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I'm asking this because I've seen "results" in the internet that state:

A function $f$ is differentiable at $x = a$ if and only if both the right-hand derivative and left-hand derivative at $x = a$ exist and both of these derivatives are equal.

And the counter implication appears in passing in my notes:

If a function $f$ is differentiable at $x = a$ then both the right-hand derivative and left-hand derivative at $x = a$ exist and both of these derivatives are equal.

However, the function $x^2 \sin \frac{1}{x}$ is differentiable in $\mathbb{R}$ even thought the lateral derivatives don't exist at $0$. This example appears in my notes, which is distressing because (unless I'm committing a logical fallacy) then it's not true that the existence of the derivative at a point imply the existence of the left and right derivative at that point (which would not be consistent with the previous statement).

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    $\begingroup$ How did you get that the "lateral derivatives" (as you put it) don't exist at $0$ for $x^2\sin{\frac{1}{x}}$? $\endgroup$ – Joey Zou Nov 28 '15 at 22:34
  • $\begingroup$ The function you describe is not even defined at zero, it certainly is not differentiable there. $\endgroup$ – I. Cavey Nov 28 '15 at 22:35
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    $\begingroup$ Your second sentence is a true theorem. What maybe confuses you is that the function $x^2 \sin \frac{1}{x}$ (defined to be $0$ at $x = 0$) is differentiable for all $x \in \mathbb{R}$ but the derivative is not continuous at $x = 0$. The left and right hand limits of the derivative do not exist, but this is not the same as the left-hand and right-hand derivative. $\endgroup$ – levap Nov 28 '15 at 22:37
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As indicated by @levap in the comments, you are likely confusing the (right-hand side, RHS) derivative at $0$ with the (RHS) limit of the derivative. I will just add details to clarify. Assuming you mean $f(0)=0$.

The derivative at $0$ is by definition
$\displaystyle\lim\limits_{h\to0}\frac{f(0+h)-f(0)}h = \lim\limits_{h\to0}\frac{h^2\sin(\frac1h)-0}h = \lim\limits_{h\to0}h\sin(\frac1h)=0$.

Similarly the RHS derivative at $0$ is $\displaystyle\lim\limits_{h\to0^+}\frac{f(0+h)-f(0)}h = \lim\limits_{h\to0^+}\frac{h^2\sin(\frac1h)-0}h = \lim\limits_{h\to0^+}h\sin(\frac1h)=0$,

and the LHS derivative at $0$ is
$\displaystyle\lim\limits_{h\to0^-}\frac{f(0+h)-f(0)}h = \lim\limits_{h\to0^-}\frac{h^2\sin(\frac1h)-0}h = \lim\limits_{h\to0^-}h\sin(\frac1h)=0$.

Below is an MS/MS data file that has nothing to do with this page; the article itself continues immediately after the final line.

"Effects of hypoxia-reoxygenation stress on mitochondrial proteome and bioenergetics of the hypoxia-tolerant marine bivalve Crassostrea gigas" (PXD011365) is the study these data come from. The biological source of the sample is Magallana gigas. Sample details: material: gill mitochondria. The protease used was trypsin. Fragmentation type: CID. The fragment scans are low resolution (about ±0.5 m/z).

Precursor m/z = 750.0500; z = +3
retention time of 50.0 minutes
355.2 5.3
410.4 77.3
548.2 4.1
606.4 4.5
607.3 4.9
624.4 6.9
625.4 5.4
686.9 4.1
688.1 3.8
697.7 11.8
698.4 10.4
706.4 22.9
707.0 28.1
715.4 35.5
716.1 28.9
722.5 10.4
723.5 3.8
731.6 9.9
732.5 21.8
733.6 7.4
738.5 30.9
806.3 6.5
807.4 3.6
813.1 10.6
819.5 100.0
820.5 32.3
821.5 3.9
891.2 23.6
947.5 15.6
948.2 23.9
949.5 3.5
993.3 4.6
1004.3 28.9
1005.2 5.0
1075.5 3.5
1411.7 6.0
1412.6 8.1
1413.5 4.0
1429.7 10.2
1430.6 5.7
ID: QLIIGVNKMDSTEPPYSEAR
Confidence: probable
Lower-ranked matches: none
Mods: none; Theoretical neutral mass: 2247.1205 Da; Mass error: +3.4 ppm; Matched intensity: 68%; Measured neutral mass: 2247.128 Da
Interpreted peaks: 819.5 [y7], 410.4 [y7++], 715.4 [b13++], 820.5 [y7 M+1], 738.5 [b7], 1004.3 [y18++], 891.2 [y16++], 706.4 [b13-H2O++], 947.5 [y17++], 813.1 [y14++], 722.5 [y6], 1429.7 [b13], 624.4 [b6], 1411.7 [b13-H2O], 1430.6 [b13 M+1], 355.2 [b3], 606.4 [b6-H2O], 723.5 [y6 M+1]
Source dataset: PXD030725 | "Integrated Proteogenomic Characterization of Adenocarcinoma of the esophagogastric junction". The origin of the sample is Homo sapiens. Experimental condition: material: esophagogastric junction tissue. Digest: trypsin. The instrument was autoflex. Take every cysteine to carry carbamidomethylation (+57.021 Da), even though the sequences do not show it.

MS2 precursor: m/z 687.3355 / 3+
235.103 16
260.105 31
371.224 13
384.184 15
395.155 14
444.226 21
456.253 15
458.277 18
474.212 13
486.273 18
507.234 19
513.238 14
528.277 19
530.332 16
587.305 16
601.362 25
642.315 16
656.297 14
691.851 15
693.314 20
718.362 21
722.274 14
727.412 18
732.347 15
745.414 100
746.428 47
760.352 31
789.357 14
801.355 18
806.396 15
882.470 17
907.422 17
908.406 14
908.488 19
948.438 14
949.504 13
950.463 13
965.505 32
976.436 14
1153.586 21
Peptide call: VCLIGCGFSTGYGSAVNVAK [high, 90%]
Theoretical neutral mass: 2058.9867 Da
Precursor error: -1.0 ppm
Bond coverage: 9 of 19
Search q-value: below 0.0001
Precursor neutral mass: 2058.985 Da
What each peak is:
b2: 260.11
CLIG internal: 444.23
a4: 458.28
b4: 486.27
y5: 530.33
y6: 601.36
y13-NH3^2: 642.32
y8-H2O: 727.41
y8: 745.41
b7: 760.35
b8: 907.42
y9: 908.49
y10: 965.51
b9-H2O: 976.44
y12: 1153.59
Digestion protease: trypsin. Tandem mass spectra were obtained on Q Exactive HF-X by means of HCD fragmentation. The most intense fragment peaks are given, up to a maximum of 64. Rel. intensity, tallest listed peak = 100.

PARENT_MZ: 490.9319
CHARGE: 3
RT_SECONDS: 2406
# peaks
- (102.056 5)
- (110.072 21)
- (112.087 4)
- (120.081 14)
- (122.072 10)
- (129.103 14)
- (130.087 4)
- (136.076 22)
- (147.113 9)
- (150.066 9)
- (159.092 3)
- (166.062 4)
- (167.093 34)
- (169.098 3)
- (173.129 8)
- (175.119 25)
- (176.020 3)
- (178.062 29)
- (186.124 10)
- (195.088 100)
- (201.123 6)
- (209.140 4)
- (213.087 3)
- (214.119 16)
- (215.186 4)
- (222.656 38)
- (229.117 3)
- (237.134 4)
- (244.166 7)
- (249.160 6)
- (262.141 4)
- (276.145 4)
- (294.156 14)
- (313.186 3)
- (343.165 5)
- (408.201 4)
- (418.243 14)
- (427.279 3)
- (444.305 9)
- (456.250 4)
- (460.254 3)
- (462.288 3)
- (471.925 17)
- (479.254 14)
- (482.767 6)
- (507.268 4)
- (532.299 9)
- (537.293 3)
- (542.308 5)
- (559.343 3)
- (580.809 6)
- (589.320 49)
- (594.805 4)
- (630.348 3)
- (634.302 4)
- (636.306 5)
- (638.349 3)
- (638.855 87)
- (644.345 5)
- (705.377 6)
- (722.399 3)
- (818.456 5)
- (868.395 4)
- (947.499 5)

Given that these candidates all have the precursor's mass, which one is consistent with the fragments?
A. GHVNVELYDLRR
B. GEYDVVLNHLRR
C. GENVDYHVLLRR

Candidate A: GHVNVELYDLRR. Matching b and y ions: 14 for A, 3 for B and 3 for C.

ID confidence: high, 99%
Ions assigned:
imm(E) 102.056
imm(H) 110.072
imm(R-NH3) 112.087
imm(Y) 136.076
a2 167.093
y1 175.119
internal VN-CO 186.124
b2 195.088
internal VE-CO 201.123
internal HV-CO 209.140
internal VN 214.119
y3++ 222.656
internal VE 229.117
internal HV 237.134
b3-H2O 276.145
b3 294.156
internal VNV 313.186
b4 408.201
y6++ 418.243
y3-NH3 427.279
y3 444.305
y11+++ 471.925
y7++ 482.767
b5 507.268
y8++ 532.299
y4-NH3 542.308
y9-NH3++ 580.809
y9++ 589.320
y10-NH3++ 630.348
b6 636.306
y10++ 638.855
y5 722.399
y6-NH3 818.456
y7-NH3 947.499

On the other hand when $x\not=0$ we could use differentiation formulas (apart from the limit definition of the derivative, which we could also use but it would be unnecessary), to obtain that

$f'(x)=2x\sin(\frac1x)-\cos(\frac1x)$, $x\not=0$.

Now, it is true that the limits $\lim\limits_{x\to0}f'(x)$, as well as $\lim\limits_{x\to0^+}f'(x)$ and $\lim\limits_{x\to0^-}f'(x)$ do not exist, that is the derivative $f'(x)$ has no limit (no RHS limit, no LHS limit) as $x\to0$, but this is a different matter than the derivative (the RHS derivative, the LHS derivative) of $f$ at $0$. The latter, as we saw earlier, exists and equals to $0$.

To illustrate, I enclose a couple of graphs (different zoom). $f(x)$ is shown in black, squeezed in between grey $x^2$ an $-x^2$. It should be clear from the picture that the tangent line at $0$ exists and has slope $0$. On the other hand in every neighborhoos of $0$ the slope of $f$ varies between $\approx\pm1$. That is, the dirivative $f'(x)$, shown in red, varies between $\approx\pm1$ (when $x$ is close to $0$ but different from $0$), and hence the limit of the derivative does not exist, as $x\to0$.

x^2 sin 1/x

Zoom in

x^2 sin 1/x zoom in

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  • $\begingroup$ Yeah, I was assuming that the RHS derivative with the RHS limit of the derivative. Which is true if the RHS limit of the derivative exists, right? $\endgroup$ – Gonate Nov 29 '15 at 7:57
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    $\begingroup$ I didn't think the latter would be right and searched MSE with terms: first derivative discontinuous at a point . Got several results including one answer essentially taking the antiderivative of the function you consider and obtaining a function everywhere ... well need to think but will leave this for later, this particular link is math.stackexchange.com/questions/352449/… $\endgroup$ – Mirko Nov 29 '15 at 13:00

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